Tim Hortons launches a second run at Roll Up

The QSR chain is aiming to spread some cheer during a difficult year, as well as continue to drive digital engagement.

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Tim Hortons is rolling out a second run of its Roll Up to Win to give back to its guests in a difficult time and further drive digital engagement.

The contest has run annually since 1986, but this is only the second time in the 35-year history of the promotion – the other time being in 2017, for Canada’s 150th anniversary – that it will run twice in one year.

The contest was renamed Roll Up to Win earlier this year, reflecting the fact that the QSR chain also ditched its “please play again” tabs – as well as physical cups – in a bid to encourage greater engagement among Canadians.

According to Hope Bagozzi, CMO for the chain, the spring contest “was a huge hit” that awarded nearly 60.5 million prizes, and the team was eager to develop the next campaign.

“We ultimately decided that given how challenging 2021 has been, our guests would appreciate another chance to experience Roll Up this year,” she says.

As with the other recent editions of Roll Up, this one will be digital-only. Guests will earn a Roll for each qualifying item that they buy, which includes most hot and cold drinks and the restaurant’s breakfast sandwiches and wraps, by scanning for Tims Rewards using their app or physical card.

Many of those products have been focus points for the QSR since it reworked its marketing framework, as has its loyalty program and smartphone app.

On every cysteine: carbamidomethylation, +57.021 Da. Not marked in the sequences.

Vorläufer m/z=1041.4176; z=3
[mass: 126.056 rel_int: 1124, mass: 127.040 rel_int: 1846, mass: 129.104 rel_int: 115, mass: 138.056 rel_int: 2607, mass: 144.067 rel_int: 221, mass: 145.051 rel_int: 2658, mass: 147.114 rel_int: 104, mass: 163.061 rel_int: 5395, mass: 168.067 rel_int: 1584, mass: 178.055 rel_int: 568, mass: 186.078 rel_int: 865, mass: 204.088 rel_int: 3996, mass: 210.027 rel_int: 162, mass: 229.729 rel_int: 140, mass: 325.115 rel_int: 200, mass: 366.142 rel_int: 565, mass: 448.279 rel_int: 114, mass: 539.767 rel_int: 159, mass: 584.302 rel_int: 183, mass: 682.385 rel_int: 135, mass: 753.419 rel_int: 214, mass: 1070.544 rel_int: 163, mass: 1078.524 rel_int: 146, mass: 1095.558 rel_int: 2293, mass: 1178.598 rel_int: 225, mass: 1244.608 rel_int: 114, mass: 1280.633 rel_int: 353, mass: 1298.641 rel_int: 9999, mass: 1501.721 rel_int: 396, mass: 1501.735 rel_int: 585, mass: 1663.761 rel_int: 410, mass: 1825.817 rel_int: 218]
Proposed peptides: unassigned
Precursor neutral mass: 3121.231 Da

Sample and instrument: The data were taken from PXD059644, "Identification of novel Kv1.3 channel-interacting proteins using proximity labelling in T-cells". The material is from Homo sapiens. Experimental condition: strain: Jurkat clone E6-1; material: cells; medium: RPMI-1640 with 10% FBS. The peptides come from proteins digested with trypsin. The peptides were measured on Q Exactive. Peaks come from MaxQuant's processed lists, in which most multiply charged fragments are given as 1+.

This edition of the contest boasts Roll Up’s largest prize pool ever, including Volkswagen Taos Highline vehicles, $1,000 American Express prepaid cards, Cineplex “Movies for a Year” passes and subscriptions to Crave and the Athletic.

The contest will launch Sept. 20 and run through Oct. 17, with all Rolls remaining valid until Nov. 3.

While the contest has been a major driver of sales at Tims throughout its history, in recent years, parent company Restaurant Brands International has instead pointed to the contest missing expectations as a reason for poorer-than-expected sales in the quarter when the contest runs, leading to efforts to reimagine parts of the contest.

This year, RBI did not get into how much of an impact the contest had or didn’t have on Q1 sales, which were down 3.3% in Canada due to ongoing impacts of the COVID-19 pandemic. But the company deemed the all-digital redesign of the contest a success, due to the fact that it drove two million downloads of the Tims app in March, twice as many as during the previous year’s contest, with engagement on the app hitting “an all-time high” during the contest period. Tims Rewards and the accompanying app has been pointed to as a key part of Tims’ recovery and growth plan by RBI execs.